Microsoft buys GitHub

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By far the dominant story from this week in the software development world involves Microsoft’s buyout of the source control giants, GitHub. In fact, we just talked about GitHub’s positive impact on the application engineering process in May’s news digest. Of course, this news spawned a lot of discussion and controversy within the developer community.

Let’s take a closer look at Microsoft’s purchase of GitHub with an eye on the reasons behind the acquisition as well as what it means for your app engineering shop. Is a new era in software development now upon us? Will it change how your team manages its source code?

The Details behind the Microsoft/GitHub Purchase

Microsoft buying GitHub isn’t just another example of Redmond crushing a competitor. Burning venture capital at a high rate over the past few years made GitHub a ripe target for acquisition. The giants in the industry, namely Amazon, Google, and Microsoft, all considered a purchase of the code-sharing organization.

According to an article in CNBC, GitHub preferred Microsoft due to the relationship between their founder, Chris Wanstrath, and Redmond CEO, Satya Nadella. Paying $7.5 billion meant MS paid nearly 25 times GitHub’s revenue, to use a stock analyst metric. Microsoft gains the benefit of a popular Cloud-based service for its Azure offering; part of its strategy to compete with Amazon AWS in the industry.

GitHub also pairs nicely with LinkedIn in the Redmond portfolio. It gives Microsoft access to a large number of software engineering and general technology professionals. The expectation is for GitHub to continue to operate in a largely independent fashion with the exception of a migration to Azure.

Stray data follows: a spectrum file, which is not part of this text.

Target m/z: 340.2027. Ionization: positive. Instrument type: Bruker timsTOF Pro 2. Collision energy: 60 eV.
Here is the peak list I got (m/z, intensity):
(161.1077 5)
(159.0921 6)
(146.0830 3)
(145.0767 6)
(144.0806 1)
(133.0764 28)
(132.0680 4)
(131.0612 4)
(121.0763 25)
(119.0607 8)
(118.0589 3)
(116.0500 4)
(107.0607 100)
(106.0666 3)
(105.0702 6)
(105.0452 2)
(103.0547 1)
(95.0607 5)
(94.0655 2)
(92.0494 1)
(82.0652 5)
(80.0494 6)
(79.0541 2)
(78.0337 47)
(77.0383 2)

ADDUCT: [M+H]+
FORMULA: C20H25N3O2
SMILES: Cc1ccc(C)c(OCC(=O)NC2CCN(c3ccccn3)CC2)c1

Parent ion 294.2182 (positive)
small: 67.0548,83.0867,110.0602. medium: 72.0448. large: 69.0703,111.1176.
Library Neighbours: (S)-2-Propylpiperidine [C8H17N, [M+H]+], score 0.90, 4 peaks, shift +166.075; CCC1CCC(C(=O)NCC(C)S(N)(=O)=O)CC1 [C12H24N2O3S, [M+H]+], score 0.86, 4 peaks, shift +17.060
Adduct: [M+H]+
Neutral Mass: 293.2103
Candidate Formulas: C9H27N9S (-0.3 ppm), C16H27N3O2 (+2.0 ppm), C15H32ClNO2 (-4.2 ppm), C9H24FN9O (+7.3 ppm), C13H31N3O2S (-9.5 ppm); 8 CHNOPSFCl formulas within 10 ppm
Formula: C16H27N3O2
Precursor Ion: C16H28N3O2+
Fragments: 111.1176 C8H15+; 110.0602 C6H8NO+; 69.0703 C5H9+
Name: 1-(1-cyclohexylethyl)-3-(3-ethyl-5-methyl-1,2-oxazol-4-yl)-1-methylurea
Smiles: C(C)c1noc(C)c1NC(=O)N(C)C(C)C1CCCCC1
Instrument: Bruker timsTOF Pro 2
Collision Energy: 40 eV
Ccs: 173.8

Is this the End of the Open Source GitHub?

As we discussed last week, GitHub provides a great example of the positive influence of open source on the software development world. Back in the Steve Ballmer era, Microsoft earned a reputation as an enemy of open source software. “Linux is a cancer that attaches itself in an intellectual property sense to everything it touches,” said the MS CEO back in 2001.

Much of the gnashing and trashing in the developer community about a Microsoft-owned GitHub is a reflection of Redmond at the turn of the century. The Nadella-led company, on the other hand, is more of a champion of open source. The Visual Studio Code and .NET Core initiatives are examples of this new progressive attitude at Microsoft.

One of Nadella’s strategic goals involves fostering a developer-centric focus, or even emphasizing the one that already existed at Microsoft. GitHub fits perfectly with these plans. In fact, Microsoft closing its own competitor to the service – Codeplex – last year hinted at this week’s purchase. The added benefit of boosting Azure’s chances against AWS in the Cloud wars likely clinched their purchase decision.

Ultimately, when compared to Google or Amazon, Microsoft is arguably the better choice for GitHub. This especially rings true considering the company’s developer focus, as well as the embracing of open source under Satya Nadella. Nonetheless, every development shop currently using the source code service needs to consider whether staying makes sense for the long term.